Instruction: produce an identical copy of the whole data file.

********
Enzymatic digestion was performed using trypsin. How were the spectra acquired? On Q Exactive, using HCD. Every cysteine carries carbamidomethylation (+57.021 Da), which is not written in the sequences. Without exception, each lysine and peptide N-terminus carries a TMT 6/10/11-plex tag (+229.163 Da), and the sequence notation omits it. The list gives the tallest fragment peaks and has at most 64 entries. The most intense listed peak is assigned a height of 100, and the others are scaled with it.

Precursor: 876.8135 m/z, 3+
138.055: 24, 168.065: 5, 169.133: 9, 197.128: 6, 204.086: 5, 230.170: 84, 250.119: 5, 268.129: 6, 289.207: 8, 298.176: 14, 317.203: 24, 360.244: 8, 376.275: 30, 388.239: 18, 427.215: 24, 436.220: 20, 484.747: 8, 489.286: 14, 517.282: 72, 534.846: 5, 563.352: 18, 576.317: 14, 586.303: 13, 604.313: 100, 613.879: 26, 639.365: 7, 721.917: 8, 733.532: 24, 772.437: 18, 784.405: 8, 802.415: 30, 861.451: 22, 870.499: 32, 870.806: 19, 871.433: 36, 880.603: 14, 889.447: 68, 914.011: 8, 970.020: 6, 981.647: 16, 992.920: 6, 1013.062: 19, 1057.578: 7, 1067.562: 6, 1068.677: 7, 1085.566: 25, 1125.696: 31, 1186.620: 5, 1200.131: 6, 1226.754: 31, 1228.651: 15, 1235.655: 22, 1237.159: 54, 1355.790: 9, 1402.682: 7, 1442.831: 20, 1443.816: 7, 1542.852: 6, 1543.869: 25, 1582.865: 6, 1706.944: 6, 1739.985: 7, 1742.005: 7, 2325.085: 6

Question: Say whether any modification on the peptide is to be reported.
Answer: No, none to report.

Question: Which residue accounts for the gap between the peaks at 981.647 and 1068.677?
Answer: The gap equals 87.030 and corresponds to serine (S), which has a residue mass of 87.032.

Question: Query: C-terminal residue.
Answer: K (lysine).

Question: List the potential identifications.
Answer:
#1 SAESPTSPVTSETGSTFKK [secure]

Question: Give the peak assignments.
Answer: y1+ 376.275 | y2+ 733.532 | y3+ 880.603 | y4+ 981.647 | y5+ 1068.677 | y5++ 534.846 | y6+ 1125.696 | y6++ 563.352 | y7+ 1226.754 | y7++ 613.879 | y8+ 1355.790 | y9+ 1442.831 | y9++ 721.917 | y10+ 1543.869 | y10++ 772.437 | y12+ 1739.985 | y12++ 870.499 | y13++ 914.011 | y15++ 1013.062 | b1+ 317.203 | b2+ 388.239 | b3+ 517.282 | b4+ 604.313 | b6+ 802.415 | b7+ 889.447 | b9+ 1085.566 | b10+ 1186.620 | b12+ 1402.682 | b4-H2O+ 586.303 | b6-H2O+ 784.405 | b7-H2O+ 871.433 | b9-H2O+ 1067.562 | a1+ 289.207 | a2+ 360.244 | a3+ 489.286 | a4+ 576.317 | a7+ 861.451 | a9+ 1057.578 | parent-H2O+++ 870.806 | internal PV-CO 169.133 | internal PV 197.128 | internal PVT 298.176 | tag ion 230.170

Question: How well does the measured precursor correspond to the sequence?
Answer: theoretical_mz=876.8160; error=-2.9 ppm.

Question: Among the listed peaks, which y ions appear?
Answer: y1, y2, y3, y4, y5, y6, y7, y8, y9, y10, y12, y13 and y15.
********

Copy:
Enzymatic digestion was performed using trypsin. How were the spectra acquired? On Q Exactive, using HCD. Every cysteine carries carbamidomethylation (+57.021 Da), which is not written in the sequences. Without exception, each lysine and peptide N-terminus carries a TMT 6/10/11-plex tag (+229.163 Da), and the sequence notation omits it. The list gives the tallest fragment peaks and has at most 64 entries. The most intense listed peak is assigned a height of 100, and the others are scaled with it.

Precursor: 876.8135 m/z, 3+
138.055: 24, 168.065: 5, 169.133: 9, 197.128: 6, 204.086: 5, 230.170: 84, 250.119: 5, 268.129: 6, 289.207: 8, 298.176: 14, 317.203: 24, 360.244: 8, 376.275: 30, 388.239: 18, 427.215: 24, 436.220: 20, 484.747: 8, 489.286: 14, 517.282: 72, 534.846: 5, 563.352: 18, 576.317: 14, 586.303: 13, 604.313: 100, 613.879: 26, 639.365: 7, 721.917: 8, 733.532: 24, 772.437: 18, 784.405: 8, 802.415: 30, 861.451: 22, 870.499: 32, 870.806: 19, 871.433: 36, 880.603: 14, 889.447: 68, 914.011: 8, 970.020: 6, 981.647: 16, 992.920: 6, 1013.062: 19, 1057.578: 7, 1067.562: 6, 1068.677: 7, 1085.566: 25, 1125.696: 31, 1186.620: 5, 1200.131: 6, 1226.754: 31, 1228.651: 15, 1235.655: 22, 1237.159: 54, 1355.790: 9, 1402.682: 7, 1442.831: 20, 1443.816: 7, 1542.852: 6, 1543.869: 25, 1582.865: 6, 1706.944: 6, 1739.985: 7, 1742.005: 7, 2325.085: 6

Question: Say whether any modification on the peptide is to be reported.
Answer: No, none to report.

Question: Which residue accounts for the gap between the peaks at 981.647 and 1068.677?
Answer: The gap equals 87.030 and corresponds to serine (S), which has a residue mass of 87.032.

Question: Query: C-terminal residue.
Answer: K (lysine).

Question: List the potential identifications.
Answer:
#1 SAESPTSPVTSETGSTFKK [secure]

Question: Give the peak assignments.
Answer: y1+ 376.275 | y2+ 733.532 | y3+ 880.603 | y4+ 981.647 | y5+ 1068.677 | y5++ 534.846 | y6+ 1125.696 | y6++ 563.352 | y7+ 1226.754 | y7++ 613.879 | y8+ 1355.790 | y9+ 1442.831 | y9++ 721.917 | y10+ 1543.869 | y10++ 772.437 | y12+ 1739.985 | y12++ 870.499 | y13++ 914.011 | y15++ 1013.062 | b1+ 317.203 | b2+ 388.239 | b3+ 517.282 | b4+ 604.313 | b6+ 802.415 | b7+ 889.447 | b9+ 1085.566 | b10+ 1186.620 | b12+ 1402.682 | b4-H2O+ 586.303 | b6-H2O+ 784.405 | b7-H2O+ 871.433 | b9-H2O+ 1067.562 | a1+ 289.207 | a2+ 360.244 | a3+ 489.286 | a4+ 576.317 | a7+ 861.451 | a9+ 1057.578 | parent-H2O+++ 870.806 | internal PV-CO 169.133 | internal PV 197.128 | internal PVT 298.176 | tag ion 230.170

Question: How well does the measured precursor correspond to the sequence?
Answer: theoretical_mz=876.8160; error=-2.9 ppm.

Question: Among the listed peaks, which y ions appear?
Answer: y1, y2, y3, y4, y5, y6, y7, y8, y9, y10, y12, y13 and y15.